Saturday, October 3, 2015
We are the products of our rites. . .
My own parish has a kind of lost generation -- some of the boomers who bought into a casual church in which the music mirrored the sounds of the radio and the participants in the rites were accorded their roles by estimations of equality and egalitarian ideals. They have followed their ideals to their logical conclusions and now their attitudes toward the faith itself has become somewhat casual and distant. They go when they feel like it and do not feel like they are missing much when they are absent.
Some of their children and grandchildren gave up on the church at the same time as their parents and grandparents and remain largely unchurched or underchurched. They have come to define nearly everything by personal preference and judge everything according to its entertainment value. On the other hand, some of their children and many of their grandchildren have rebelled against their casual attitudes toward church and worship. They have sniffed around for authority and legitimacy in transcendence rather than relevance and the old patterns of liturgy have called them home to a place they never knew existed before. In Rome and in Lutheranism younger folks have shown a definite affection for liturgical worship and doctrinal preaching.
Our renewed rites with their focus on the catholic ceremonies we once knew and the doctrinal certitude we once espoused have fostered a faith that, God willing, will raise up a new generation without the blinders of preference and relevance to betray them the way my own generation was. We are the products of our rites. Just as we grew apart from the transcendance of the Holy One and the worship shaped by awe, reverence, and transcendence, so we will grow again into a renewed understanding of the Mighty God who delivered up His only Son into our flesh to redeem us from sin's curse and its despecible child of death. We are the products of our rites. That very same principle which worked against us and the Lord's purpose will now become the rootes and foundation of a new generation of people who want the thing signed more than the mere sign, who insist upon the full counsel of God's Word, who believe that words mean something and that doctrine does not change or transform to fit cultural norms. Yes, we were the products of our rites and we shall be still.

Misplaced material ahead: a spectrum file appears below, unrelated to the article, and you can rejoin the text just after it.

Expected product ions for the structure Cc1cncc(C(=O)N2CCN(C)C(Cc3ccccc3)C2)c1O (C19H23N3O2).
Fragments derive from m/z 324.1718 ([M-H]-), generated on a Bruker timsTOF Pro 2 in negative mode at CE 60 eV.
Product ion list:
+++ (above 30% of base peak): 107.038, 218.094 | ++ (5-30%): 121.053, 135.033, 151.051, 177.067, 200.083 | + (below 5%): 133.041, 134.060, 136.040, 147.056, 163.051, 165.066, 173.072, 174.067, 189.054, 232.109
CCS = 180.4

I am personally encouraged by young men coming from our seminaries expecting to be Lutheran pastors and expecting their parishes to be Lutheran in doctrine and practice. I am hopeful that just as we were once led by a spirit at odds with our catholic identity, we will be led anew by the a spirit which is insistent upon the Word yesterday, today, and forever the same the worship which proceeds from this conviction. That is why we must work to support those who will lead us into a new generation of faithfulness. Sure, they will make mistakes and people will rebel against their leadership and some will raise untrue suspicion against their commitment to be fully Lutheran and confessional. But they will prevail if we who get it support them and insist that this is who we are, who we have always been, and who we must be if we have a future. We are the products of our rites -- both for ill and for good. A little child shall lead them and this child begins our journey on Sunday morning. Come, let us follow...